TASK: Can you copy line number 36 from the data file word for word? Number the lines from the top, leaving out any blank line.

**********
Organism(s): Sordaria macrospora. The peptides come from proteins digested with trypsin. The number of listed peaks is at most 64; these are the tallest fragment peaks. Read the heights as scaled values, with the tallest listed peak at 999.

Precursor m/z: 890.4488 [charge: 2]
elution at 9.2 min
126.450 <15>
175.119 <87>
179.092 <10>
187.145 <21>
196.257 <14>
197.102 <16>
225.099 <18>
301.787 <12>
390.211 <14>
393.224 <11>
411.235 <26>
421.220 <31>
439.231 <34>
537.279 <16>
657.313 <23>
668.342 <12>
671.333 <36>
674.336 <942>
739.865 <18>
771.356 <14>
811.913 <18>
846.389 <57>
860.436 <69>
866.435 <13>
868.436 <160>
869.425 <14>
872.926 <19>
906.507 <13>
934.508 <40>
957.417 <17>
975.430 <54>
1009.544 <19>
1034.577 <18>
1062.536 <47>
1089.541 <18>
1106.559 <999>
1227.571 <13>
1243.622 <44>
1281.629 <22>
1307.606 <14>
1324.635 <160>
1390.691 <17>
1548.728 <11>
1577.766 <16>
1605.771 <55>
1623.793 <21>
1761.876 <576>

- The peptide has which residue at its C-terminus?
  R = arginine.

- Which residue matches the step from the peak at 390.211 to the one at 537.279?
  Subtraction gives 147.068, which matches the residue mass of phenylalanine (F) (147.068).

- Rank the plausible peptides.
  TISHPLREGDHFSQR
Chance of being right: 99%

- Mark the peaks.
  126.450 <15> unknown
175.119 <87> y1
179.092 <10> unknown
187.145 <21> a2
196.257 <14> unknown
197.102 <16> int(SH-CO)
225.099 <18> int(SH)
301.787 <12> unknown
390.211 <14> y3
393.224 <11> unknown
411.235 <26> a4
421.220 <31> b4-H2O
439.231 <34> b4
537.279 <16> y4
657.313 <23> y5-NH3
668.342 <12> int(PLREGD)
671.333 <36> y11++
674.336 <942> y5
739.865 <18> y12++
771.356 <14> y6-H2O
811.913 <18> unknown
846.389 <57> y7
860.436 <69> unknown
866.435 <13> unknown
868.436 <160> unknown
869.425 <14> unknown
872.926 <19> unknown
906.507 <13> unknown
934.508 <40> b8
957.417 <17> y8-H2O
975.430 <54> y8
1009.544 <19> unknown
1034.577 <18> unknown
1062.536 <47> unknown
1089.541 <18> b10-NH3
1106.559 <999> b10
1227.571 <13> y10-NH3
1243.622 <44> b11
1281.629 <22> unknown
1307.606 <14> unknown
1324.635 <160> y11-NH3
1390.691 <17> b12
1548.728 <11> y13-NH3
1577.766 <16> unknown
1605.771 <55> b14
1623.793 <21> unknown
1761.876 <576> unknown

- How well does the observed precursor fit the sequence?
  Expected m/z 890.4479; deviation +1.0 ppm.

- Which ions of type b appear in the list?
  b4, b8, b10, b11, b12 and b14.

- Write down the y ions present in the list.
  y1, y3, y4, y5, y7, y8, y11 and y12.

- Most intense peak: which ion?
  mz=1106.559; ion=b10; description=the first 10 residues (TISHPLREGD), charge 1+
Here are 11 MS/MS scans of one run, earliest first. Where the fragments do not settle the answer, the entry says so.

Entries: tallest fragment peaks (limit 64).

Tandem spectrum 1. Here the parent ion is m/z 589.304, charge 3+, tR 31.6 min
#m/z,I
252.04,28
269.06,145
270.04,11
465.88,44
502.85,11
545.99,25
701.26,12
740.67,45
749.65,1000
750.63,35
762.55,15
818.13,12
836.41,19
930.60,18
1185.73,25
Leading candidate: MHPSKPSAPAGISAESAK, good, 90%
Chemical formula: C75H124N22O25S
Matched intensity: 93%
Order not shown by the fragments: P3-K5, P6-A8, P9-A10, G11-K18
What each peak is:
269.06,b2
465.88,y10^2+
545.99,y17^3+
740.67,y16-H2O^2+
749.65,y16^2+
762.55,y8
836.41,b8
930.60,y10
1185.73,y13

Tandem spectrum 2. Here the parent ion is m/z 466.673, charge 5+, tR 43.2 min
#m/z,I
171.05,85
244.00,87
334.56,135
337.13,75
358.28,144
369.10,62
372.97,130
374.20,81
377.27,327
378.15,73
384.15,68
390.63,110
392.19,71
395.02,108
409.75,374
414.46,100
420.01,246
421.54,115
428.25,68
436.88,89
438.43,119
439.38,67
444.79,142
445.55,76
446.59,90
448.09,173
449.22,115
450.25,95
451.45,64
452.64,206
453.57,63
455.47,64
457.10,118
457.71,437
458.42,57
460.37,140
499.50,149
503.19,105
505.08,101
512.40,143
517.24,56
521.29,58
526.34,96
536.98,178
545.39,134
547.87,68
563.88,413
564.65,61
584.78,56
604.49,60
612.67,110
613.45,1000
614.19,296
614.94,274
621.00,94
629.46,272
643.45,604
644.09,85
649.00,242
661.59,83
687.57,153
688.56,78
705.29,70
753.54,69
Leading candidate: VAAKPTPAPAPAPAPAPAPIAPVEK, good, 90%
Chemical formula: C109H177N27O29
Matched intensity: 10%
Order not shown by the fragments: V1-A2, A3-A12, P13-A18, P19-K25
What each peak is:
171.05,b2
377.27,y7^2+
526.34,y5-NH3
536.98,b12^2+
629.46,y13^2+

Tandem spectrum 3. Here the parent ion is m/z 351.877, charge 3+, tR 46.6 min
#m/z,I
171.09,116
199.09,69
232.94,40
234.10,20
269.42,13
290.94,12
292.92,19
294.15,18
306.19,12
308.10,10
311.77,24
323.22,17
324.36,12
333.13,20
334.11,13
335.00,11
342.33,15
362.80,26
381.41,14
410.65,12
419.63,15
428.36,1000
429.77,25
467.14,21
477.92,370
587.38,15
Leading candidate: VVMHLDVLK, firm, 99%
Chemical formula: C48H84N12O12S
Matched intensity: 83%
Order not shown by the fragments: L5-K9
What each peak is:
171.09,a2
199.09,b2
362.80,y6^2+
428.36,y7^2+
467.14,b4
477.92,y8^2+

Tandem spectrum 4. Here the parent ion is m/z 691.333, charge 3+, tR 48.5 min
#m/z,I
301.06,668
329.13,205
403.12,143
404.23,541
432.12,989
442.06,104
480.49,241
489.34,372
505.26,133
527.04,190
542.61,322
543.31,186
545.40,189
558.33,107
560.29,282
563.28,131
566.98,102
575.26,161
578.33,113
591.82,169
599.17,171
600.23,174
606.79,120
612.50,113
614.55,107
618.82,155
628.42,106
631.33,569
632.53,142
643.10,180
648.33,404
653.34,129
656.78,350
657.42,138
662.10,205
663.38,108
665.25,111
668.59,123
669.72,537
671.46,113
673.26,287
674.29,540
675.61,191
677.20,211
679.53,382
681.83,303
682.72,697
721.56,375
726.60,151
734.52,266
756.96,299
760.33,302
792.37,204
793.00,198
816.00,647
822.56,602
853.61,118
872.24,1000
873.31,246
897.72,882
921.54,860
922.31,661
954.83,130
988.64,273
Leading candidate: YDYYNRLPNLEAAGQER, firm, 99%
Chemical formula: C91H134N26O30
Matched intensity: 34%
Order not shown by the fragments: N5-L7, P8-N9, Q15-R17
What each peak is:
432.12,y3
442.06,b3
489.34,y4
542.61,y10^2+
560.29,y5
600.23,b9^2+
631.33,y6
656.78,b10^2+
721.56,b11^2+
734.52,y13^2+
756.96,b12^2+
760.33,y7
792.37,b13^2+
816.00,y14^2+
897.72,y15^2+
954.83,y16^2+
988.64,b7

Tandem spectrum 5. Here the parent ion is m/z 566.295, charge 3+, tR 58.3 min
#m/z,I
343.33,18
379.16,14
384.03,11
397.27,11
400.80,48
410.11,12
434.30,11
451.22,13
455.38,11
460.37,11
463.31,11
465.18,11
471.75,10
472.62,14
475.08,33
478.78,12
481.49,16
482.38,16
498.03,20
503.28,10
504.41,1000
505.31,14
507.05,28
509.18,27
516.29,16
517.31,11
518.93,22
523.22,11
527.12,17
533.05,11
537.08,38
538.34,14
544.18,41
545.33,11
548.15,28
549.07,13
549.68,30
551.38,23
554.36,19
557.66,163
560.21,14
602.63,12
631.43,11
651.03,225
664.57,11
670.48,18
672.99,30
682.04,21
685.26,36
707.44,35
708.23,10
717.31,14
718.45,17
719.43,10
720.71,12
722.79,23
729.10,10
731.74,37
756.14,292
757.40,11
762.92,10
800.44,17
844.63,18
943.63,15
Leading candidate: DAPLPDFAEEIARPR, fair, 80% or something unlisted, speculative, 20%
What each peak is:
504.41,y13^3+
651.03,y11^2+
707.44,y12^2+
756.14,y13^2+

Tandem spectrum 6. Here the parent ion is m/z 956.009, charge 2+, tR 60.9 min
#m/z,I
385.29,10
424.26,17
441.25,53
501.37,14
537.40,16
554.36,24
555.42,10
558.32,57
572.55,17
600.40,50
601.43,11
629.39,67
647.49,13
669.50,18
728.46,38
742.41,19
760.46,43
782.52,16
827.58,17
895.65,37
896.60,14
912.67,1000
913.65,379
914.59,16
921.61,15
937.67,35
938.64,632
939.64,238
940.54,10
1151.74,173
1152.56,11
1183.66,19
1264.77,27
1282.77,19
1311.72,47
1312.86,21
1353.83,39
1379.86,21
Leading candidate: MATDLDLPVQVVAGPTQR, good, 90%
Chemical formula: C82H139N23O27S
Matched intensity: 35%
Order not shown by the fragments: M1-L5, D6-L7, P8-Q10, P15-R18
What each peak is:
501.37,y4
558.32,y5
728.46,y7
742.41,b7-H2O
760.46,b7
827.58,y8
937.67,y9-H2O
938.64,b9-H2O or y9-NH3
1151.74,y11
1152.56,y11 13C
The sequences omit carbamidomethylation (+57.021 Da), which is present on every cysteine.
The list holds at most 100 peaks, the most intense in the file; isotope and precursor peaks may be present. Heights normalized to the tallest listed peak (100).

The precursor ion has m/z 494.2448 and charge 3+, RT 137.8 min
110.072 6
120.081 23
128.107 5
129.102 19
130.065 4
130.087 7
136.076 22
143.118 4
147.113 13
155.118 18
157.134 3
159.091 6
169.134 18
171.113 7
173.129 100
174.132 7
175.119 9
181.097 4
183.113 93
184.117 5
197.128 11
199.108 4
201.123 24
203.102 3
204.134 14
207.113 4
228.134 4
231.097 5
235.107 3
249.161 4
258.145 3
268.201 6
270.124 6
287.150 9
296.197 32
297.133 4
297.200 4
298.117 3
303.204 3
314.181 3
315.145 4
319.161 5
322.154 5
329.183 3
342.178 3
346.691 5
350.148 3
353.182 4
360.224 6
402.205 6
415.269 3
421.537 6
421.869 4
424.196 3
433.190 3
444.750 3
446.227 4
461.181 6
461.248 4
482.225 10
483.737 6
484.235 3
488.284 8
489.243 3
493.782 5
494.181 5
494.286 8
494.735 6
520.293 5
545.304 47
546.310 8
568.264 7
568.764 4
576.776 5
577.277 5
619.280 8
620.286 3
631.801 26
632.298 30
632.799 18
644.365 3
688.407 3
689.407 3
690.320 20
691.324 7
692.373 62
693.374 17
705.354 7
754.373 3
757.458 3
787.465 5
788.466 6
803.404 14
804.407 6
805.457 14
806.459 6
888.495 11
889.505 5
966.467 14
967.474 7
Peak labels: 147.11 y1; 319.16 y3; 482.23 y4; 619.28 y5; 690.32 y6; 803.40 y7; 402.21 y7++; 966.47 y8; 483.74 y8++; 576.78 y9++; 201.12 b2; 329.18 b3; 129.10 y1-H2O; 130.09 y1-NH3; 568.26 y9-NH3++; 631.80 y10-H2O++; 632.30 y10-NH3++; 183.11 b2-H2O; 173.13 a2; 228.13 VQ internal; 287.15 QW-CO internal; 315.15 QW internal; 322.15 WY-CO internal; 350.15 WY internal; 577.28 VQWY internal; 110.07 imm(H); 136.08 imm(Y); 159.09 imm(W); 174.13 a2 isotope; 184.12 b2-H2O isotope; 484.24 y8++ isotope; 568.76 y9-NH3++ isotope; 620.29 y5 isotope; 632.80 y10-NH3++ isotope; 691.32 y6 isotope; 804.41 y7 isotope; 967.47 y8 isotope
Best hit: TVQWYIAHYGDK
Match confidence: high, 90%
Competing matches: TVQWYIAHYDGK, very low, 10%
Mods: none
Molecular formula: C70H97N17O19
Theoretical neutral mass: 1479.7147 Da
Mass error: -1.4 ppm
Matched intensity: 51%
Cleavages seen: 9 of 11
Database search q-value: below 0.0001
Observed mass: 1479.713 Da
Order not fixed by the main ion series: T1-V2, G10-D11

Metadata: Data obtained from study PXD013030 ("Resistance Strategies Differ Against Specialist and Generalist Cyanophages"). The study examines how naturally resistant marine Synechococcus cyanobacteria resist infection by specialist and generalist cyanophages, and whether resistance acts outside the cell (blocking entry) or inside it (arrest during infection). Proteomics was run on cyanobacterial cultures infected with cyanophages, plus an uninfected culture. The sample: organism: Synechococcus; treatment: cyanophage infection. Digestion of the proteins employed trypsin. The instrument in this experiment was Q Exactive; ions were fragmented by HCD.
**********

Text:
1034.577 <18>